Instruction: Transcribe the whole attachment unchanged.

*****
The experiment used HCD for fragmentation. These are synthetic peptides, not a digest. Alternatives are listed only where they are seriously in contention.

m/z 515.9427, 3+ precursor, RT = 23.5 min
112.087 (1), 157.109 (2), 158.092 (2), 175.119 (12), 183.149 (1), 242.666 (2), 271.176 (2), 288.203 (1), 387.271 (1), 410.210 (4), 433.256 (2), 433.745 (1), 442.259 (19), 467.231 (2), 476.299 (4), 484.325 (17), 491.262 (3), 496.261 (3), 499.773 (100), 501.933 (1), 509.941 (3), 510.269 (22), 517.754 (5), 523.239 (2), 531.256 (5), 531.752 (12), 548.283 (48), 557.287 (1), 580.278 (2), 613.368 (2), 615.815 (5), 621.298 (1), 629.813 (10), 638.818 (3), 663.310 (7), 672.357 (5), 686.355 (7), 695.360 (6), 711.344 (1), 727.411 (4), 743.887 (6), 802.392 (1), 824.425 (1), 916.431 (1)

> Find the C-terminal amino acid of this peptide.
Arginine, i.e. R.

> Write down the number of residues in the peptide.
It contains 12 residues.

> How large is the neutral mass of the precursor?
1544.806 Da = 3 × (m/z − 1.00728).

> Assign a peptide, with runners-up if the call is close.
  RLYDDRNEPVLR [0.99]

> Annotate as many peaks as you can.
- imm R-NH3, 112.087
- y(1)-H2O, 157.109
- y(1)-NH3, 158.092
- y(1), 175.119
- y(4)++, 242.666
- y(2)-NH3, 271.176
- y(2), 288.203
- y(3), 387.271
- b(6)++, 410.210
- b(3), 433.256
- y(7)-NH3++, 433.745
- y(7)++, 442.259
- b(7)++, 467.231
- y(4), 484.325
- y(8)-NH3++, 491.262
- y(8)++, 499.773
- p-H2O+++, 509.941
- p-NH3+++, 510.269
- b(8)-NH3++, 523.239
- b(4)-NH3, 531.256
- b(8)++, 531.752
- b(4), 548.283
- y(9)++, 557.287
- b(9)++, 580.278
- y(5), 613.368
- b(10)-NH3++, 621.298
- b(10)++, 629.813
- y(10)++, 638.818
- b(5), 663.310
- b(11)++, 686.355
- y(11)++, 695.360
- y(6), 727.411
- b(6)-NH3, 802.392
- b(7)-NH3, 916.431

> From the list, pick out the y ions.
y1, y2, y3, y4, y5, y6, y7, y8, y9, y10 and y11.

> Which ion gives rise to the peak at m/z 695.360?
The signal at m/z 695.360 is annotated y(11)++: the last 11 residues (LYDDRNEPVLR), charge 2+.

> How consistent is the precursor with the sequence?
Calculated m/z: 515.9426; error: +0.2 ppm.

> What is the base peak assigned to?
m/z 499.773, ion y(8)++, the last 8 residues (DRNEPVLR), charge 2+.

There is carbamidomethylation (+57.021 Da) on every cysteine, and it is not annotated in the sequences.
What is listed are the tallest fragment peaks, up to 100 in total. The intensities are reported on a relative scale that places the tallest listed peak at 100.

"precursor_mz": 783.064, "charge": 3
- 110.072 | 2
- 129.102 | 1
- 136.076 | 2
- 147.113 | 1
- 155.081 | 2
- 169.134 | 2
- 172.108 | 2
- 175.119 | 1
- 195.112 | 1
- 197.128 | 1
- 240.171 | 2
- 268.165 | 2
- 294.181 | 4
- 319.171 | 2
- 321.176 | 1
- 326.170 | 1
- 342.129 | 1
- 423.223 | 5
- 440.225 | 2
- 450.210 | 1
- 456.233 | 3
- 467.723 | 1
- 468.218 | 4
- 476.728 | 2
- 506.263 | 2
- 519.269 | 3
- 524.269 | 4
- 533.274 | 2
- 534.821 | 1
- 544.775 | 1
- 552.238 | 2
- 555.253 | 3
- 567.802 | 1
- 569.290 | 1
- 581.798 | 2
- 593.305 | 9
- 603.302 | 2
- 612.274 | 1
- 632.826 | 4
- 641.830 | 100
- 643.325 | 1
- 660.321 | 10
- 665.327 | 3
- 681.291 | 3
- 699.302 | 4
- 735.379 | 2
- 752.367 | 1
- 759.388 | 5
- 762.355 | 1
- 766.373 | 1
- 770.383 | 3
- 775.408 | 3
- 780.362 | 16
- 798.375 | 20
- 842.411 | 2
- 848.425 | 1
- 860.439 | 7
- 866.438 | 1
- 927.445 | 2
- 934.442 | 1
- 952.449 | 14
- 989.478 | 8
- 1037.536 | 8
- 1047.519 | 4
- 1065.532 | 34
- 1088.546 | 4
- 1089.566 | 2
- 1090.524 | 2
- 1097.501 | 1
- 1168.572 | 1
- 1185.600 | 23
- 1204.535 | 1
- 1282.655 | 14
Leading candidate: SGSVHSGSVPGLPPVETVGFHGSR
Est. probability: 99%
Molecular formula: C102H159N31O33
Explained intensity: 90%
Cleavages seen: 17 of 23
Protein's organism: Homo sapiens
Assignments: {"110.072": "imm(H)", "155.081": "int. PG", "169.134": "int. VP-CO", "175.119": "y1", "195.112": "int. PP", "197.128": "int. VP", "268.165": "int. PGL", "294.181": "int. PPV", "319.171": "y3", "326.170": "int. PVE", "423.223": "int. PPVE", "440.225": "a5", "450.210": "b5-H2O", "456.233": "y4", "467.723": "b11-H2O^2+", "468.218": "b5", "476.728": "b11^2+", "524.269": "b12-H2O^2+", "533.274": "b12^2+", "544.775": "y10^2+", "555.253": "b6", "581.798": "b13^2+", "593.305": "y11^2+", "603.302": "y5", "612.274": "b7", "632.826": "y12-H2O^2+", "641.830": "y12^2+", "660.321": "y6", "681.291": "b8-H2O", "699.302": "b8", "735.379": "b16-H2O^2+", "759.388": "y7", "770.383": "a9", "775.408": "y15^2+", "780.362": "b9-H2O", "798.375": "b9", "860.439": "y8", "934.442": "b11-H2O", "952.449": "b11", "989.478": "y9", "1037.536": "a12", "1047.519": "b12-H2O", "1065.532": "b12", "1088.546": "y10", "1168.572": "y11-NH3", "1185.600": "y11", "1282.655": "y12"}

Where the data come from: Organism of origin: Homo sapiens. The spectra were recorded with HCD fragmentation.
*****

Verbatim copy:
The experiment used HCD for fragmentation. These are synthetic peptides, not a digest. Alternatives are listed only where they are seriously in contention.

m/z 515.9427, 3+ precursor, RT = 23.5 min
112.087 (1), 157.109 (2), 158.092 (2), 175.119 (12), 183.149 (1), 242.666 (2), 271.176 (2), 288.203 (1), 387.271 (1), 410.210 (4), 433.256 (2), 433.745 (1), 442.259 (19), 467.231 (2), 476.299 (4), 484.325 (17), 491.262 (3), 496.261 (3), 499.773 (100), 501.933 (1), 509.941 (3), 510.269 (22), 517.754 (5), 523.239 (2), 531.256 (5), 531.752 (12), 548.283 (48), 557.287 (1), 580.278 (2), 613.368 (2), 615.815 (5), 621.298 (1), 629.813 (10), 638.818 (3), 663.310 (7), 672.357 (5), 686.355 (7), 695.360 (6), 711.344 (1), 727.411 (4), 743.887 (6), 802.392 (1), 824.425 (1), 916.431 (1)

> Find the C-terminal amino acid of this peptide.
Arginine, i.e. R.

> Write down the number of residues in the peptide.
It contains 12 residues.

> How large is the neutral mass of the precursor?
1544.806 Da = 3 × (m/z − 1.00728).

> Assign a peptide, with runners-up if the call is close.
  RLYDDRNEPVLR [0.99]

> Annotate as many peaks as you can.
- imm R-NH3, 112.087
- y(1)-H2O, 157.109
- y(1)-NH3, 158.092
- y(1), 175.119
- y(4)++, 242.666
- y(2)-NH3, 271.176
- y(2), 288.203
- y(3), 387.271
- b(6)++, 410.210
- b(3), 433.256
- y(7)-NH3++, 433.745
- y(7)++, 442.259
- b(7)++, 467.231
- y(4), 484.325
- y(8)-NH3++, 491.262
- y(8)++, 499.773
- p-H2O+++, 509.941
- p-NH3+++, 510.269
- b(8)-NH3++, 523.239
- b(4)-NH3, 531.256
- b(8)++, 531.752
- b(4), 548.283
- y(9)++, 557.287
- b(9)++, 580.278
- y(5), 613.368
- b(10)-NH3++, 621.298
- b(10)++, 629.813
- y(10)++, 638.818
- b(5), 663.310
- b(11)++, 686.355
- y(11)++, 695.360
- y(6), 727.411
- b(6)-NH3, 802.392
- b(7)-NH3, 916.431

> From the list, pick out the y ions.
y1, y2, y3, y4, y5, y6, y7, y8, y9, y10 and y11.

> Which ion gives rise to the peak at m/z 695.360?
The signal at m/z 695.360 is annotated y(11)++: the last 11 residues (LYDDRNEPVLR), charge 2+.

> How consistent is the precursor with the sequence?
Calculated m/z: 515.9426; error: +0.2 ppm.

> What is the base peak assigned to?
m/z 499.773, ion y(8)++, the last 8 residues (DRNEPVLR), charge 2+.

There is carbamidomethylation (+57.021 Da) on every cysteine, and it is not annotated in the sequences.
What is listed are the tallest fragment peaks, up to 100 in total. The intensities are reported on a relative scale that places the tallest listed peak at 100.

"precursor_mz": 783.064, "charge": 3
- 110.072 | 2
- 129.102 | 1
- 136.076 | 2
- 147.113 | 1
- 155.081 | 2
- 169.134 | 2
- 172.108 | 2
- 175.119 | 1
- 195.112 | 1
- 197.128 | 1
- 240.171 | 2
- 268.165 | 2
- 294.181 | 4
- 319.171 | 2
- 321.176 | 1
- 326.170 | 1
- 342.129 | 1
- 423.223 | 5
- 440.225 | 2
- 450.210 | 1
- 456.233 | 3
- 467.723 | 1
- 468.218 | 4
- 476.728 | 2
- 506.263 | 2
- 519.269 | 3
- 524.269 | 4
- 533.274 | 2
- 534.821 | 1
- 544.775 | 1
- 552.238 | 2
- 555.253 | 3
- 567.802 | 1
- 569.290 | 1
- 581.798 | 2
- 593.305 | 9
- 603.302 | 2
- 612.274 | 1
- 632.826 | 4
- 641.830 | 100
- 643.325 | 1
- 660.321 | 10
- 665.327 | 3
- 681.291 | 3
- 699.302 | 4
- 735.379 | 2
- 752.367 | 1
- 759.388 | 5
- 762.355 | 1
- 766.373 | 1
- 770.383 | 3
- 775.408 | 3
- 780.362 | 16
- 798.375 | 20
- 842.411 | 2
- 848.425 | 1
- 860.439 | 7
- 866.438 | 1
- 927.445 | 2
- 934.442 | 1
- 952.449 | 14
- 989.478 | 8
- 1037.536 | 8
- 1047.519 | 4
- 1065.532 | 34
- 1088.546 | 4
- 1089.566 | 2
- 1090.524 | 2
- 1097.501 | 1
- 1168.572 | 1
- 1185.600 | 23
- 1204.535 | 1
- 1282.655 | 14
Leading candidate: SGSVHSGSVPGLPPVETVGFHGSR
Est. probability: 99%
Molecular formula: C102H159N31O33
Explained intensity: 90%
Cleavages seen: 17 of 23
Protein's organism: Homo sapiens
Assignments: {"110.072": "imm(H)", "155.081": "int. PG", "169.134": "int. VP-CO", "175.119": "y1", "195.112": "int. PP", "197.128": "int. VP", "268.165": "int. PGL", "294.181": "int. PPV", "319.171": "y3", "326.170": "int. PVE", "423.223": "int. PPVE", "440.225": "a5", "450.210": "b5-H2O", "456.233": "y4", "467.723": "b11-H2O^2+", "468.218": "b5", "476.728": "b11^2+", "524.269": "b12-H2O^2+", "533.274": "b12^2+", "544.775": "y10^2+", "555.253": "b6", "581.798": "b13^2+", "593.305": "y11^2+", "603.302": "y5", "612.274": "b7", "632.826": "y12-H2O^2+", "641.830": "y12^2+", "660.321": "y6", "681.291": "b8-H2O", "699.302": "b8", "735.379": "b16-H2O^2+", "759.388": "y7", "770.383": "a9", "775.408": "y15^2+", "780.362": "b9-H2O", "798.375": "b9", "860.439": "y8", "934.442": "b11-H2O", "952.449": "b11", "989.478": "y9", "1037.536": "a12", "1047.519": "b12-H2O", "1065.532": "b12", "1088.546": "y10", "1168.572": "y11-NH3", "1185.600": "y11", "1282.655": "y12"}

Where the data come from: Organism of origin: Homo sapiens. The spectra were recorded with HCD fragmentation.